Law is an interesting space for information security: The legal profession operates within a strict set of ethical guidelines, and lawyers are well aware that violation of those guidelines may end their livelihood, so the risk of an attacker selling information to opposing counsel is negligible; at the same time, lawyers have a sworn duty of care for their client’s information; at the same time, and opposing counsel isn’t the only party that may be interested in the client’s information. Enter our client, an attorney who has recognized a need other attorneys have in preparing cases and has built a business around it. While the firm may be experts in case law, they know their limitations around information security, and have seen the news as to what can happen to a firm who ignores information security risks.
SCALESOLOGY IN ACTION
The Scalesology Team met with the client to conduct a risk assessment. We identified the assets of value to the client, potential threat actors against them, the set of threats from the cross-product of these two, the risks based on the likelihood and impact of these threats, and finally the set of controls to address those risks.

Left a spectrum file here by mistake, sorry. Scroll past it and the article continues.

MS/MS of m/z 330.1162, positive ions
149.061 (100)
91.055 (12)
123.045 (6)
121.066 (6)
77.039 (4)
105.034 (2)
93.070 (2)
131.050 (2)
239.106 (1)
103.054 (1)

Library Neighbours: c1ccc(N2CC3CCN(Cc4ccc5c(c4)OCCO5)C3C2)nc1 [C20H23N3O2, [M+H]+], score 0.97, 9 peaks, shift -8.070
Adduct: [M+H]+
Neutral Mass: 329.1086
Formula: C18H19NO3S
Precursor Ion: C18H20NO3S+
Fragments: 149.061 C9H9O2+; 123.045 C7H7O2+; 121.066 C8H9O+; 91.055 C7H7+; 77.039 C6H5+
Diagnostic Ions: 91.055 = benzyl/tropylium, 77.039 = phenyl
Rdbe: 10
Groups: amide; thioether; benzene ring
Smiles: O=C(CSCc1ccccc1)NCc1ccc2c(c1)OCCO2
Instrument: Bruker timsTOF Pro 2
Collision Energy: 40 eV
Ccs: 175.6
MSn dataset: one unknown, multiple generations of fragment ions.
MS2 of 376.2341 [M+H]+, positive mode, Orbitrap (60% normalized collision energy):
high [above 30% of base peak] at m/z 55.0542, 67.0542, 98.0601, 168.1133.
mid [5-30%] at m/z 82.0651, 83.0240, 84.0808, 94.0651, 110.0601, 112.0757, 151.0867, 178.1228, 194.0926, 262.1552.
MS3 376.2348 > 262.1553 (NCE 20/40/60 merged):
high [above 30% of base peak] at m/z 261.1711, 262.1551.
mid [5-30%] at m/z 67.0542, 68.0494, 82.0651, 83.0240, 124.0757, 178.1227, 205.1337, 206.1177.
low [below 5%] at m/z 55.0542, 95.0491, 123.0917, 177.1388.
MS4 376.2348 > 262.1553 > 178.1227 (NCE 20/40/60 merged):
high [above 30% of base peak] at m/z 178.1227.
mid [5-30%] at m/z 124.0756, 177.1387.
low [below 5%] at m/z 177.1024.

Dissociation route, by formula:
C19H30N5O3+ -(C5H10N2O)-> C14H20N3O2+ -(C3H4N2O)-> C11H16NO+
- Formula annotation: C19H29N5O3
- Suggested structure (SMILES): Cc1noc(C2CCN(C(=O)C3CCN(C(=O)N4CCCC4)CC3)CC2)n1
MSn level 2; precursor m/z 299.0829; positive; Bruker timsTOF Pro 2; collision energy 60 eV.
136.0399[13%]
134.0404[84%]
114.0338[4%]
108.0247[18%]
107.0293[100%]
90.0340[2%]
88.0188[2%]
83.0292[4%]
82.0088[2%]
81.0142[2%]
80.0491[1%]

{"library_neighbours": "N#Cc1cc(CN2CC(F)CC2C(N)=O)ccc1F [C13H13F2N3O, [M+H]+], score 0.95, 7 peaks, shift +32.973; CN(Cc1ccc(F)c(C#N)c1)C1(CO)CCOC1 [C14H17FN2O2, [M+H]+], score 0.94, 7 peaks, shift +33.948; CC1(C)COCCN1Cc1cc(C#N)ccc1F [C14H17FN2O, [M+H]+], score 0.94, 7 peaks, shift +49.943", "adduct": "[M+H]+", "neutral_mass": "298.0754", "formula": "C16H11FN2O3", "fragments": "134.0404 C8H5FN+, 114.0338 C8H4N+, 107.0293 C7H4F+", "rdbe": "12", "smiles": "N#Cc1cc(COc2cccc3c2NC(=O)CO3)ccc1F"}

As the firm had recently lost their part-time IT admin (a key-person risk that had already materialized), they were uncertain of the likelihood of many of the more technical components – and even of some of their assets! As we already anticipated that a penetration test would be a likely control, we expanded the scope of work to include a penetration test to help inform the overall risk assessment and set to work, with reconnaissance, surface determination, probing, and non-destructive attacks conducted against their external then internal infrastructure.
While the penetration test added about a week to the overall assessment, its results were illuminating. In particular, they had a number of virtual servers running internally that management knew nothing about (but were actually key to a number of their applications). Additionally, the penetration test helped to establish that some of their key risks came from insiders. This helped inform the risk assessment and security strategy that the firm was able to focus on better internal controls, and the reports were helpful as they onboarded a new managed service provider.